17 Images That Prove Yoga Isn’t Just for Skinny White Girls

Source: AP
Source: AP

When you think about people who practice yoga, what image do you see in your head? Usually, you're less likely to conjure images of the Indian people who created yoga thousands of years ago, and more likely to think of rows of perfectly toned, Lulumelon-clad white women. This isn't necessarily a bad thing, but it does discredit the many different people with their many different body types who practice yoga for their own spiritual and physical health. 

"People see yoga as the thin, blonde, white girl," Valerie S., who's Filipino and Mexican, told Colorlines' Miriam Zoila Perez. "I'm happy to be someone who is not of the main kind of people and show that people like me can do yoga as well."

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Initially, Valerie said, she found that yoga classes weren't necessarily fit for larger people, but she eventually found the right teacher. "I've never really been that discouraged because my first teacher was pretty positive about it — you didn't have to get the pose right, you just had to know how to move your body around," she said. "I've learned that I can do [any] pose, I just have to modify it in a certain way." 

Valerie, with 48,000 fans on Instagram, isn't the only woman of color, or larger person, to rock the yoga mat. Here's a more inclusive spectrum of the wide variety of people who practice yoga.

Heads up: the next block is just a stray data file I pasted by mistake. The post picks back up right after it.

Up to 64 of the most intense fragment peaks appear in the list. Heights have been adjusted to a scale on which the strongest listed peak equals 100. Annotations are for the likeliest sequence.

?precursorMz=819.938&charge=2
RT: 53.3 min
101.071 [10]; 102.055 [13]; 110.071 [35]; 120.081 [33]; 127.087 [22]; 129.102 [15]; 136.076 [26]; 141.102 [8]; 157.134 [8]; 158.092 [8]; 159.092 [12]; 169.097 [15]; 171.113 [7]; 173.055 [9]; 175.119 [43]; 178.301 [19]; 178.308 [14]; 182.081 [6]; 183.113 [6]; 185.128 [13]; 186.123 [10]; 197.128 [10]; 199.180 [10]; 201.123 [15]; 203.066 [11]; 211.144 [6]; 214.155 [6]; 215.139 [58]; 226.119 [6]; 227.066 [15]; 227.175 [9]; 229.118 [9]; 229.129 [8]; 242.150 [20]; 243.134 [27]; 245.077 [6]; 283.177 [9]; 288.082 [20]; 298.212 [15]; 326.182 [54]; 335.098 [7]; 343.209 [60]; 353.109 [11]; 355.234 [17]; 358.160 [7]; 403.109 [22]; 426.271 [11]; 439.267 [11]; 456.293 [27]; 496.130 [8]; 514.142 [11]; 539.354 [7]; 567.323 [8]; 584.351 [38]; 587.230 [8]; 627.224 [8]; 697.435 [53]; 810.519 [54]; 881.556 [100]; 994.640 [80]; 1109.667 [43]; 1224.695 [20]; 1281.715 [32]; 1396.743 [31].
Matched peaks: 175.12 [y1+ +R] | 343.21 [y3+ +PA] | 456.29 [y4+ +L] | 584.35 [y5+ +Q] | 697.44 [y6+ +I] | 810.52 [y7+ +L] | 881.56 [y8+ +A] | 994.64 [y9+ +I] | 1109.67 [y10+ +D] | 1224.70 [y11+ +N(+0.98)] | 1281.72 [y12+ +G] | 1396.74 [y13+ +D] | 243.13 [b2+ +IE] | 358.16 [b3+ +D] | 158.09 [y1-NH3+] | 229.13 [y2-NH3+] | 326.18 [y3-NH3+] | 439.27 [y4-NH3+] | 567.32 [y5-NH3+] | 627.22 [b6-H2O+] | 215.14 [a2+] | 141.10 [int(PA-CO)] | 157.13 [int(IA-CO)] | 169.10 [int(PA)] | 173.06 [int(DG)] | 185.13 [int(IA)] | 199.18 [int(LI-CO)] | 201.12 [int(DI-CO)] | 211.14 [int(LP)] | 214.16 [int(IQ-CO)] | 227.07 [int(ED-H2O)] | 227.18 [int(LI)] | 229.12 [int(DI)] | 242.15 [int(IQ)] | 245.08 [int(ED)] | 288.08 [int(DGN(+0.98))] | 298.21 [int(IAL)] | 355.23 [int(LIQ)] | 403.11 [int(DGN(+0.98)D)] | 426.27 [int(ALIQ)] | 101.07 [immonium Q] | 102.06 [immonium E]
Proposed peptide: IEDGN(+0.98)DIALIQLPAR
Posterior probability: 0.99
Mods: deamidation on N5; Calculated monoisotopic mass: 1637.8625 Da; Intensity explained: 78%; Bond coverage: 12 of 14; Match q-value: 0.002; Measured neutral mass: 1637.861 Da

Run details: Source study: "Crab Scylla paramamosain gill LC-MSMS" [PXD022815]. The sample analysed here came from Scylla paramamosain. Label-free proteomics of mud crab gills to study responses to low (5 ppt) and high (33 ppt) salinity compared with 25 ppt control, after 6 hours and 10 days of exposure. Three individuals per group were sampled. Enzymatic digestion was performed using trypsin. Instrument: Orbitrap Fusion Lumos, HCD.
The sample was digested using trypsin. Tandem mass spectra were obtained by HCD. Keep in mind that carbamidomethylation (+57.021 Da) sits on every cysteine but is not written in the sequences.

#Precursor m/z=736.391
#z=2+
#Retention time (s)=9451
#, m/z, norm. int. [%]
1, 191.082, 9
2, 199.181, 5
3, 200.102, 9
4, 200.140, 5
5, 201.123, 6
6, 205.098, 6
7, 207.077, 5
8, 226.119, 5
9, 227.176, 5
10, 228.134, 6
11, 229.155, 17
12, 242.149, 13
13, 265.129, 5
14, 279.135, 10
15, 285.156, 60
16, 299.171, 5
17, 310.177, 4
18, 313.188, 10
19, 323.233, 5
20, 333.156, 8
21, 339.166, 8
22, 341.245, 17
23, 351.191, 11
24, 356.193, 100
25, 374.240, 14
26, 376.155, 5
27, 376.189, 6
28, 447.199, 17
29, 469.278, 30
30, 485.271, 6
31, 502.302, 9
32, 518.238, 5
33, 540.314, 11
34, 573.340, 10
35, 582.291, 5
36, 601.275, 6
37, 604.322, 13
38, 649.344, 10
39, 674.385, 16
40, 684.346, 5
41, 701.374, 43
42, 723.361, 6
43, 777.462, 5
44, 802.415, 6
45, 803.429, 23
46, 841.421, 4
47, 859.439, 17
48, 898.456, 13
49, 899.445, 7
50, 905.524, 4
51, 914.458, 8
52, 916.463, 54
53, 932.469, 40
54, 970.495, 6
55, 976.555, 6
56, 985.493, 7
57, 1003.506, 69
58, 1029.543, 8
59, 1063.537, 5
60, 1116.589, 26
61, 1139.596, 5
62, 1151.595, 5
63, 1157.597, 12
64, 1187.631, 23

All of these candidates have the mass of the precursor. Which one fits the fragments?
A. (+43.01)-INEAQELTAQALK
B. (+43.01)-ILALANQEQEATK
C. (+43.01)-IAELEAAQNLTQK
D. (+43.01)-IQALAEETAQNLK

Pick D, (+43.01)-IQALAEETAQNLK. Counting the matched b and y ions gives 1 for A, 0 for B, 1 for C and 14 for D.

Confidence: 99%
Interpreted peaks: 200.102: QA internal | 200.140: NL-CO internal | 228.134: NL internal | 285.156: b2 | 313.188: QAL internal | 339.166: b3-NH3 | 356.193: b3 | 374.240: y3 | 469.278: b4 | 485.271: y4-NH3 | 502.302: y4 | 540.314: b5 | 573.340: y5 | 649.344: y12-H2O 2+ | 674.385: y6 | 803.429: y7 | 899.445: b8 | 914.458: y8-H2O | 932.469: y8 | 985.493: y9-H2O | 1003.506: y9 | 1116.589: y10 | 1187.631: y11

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The point: Twenty-one million people practice yoga in the United States., according to the National Center for Complementary and Integrative Health, but it's long been troubled by what Forbes dubbed yoga's "race problem." Most mainstream yoga classes remain overwhelmingly white despite some individual efforts to diversify the practice, like the blog Black Yogis, which is run by Robin Rollan, who practices in New York City and Washington, D.C. 

Today, yoga is a $27 billion industry and its ubiquity has led to more serious discussions of race. For instance, South Asian American Perspectives on Yoga in America was founded by Roopa Singh, after Singh felt alienated in what she called "a largely segregated yoga industry." In founding SAAPYA, Singh writes, "Yoga became and remains my primary way to be in my body, to integrate, to heal. The yoga studio site, the yoga class site, the yoga teacher training site, the yoga conference site thus all become charged with the potential for so much good, and such real harm."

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Jamilah King

Jamilah King is a senior staff writer at Mic. She was previously an editor at Colorlines.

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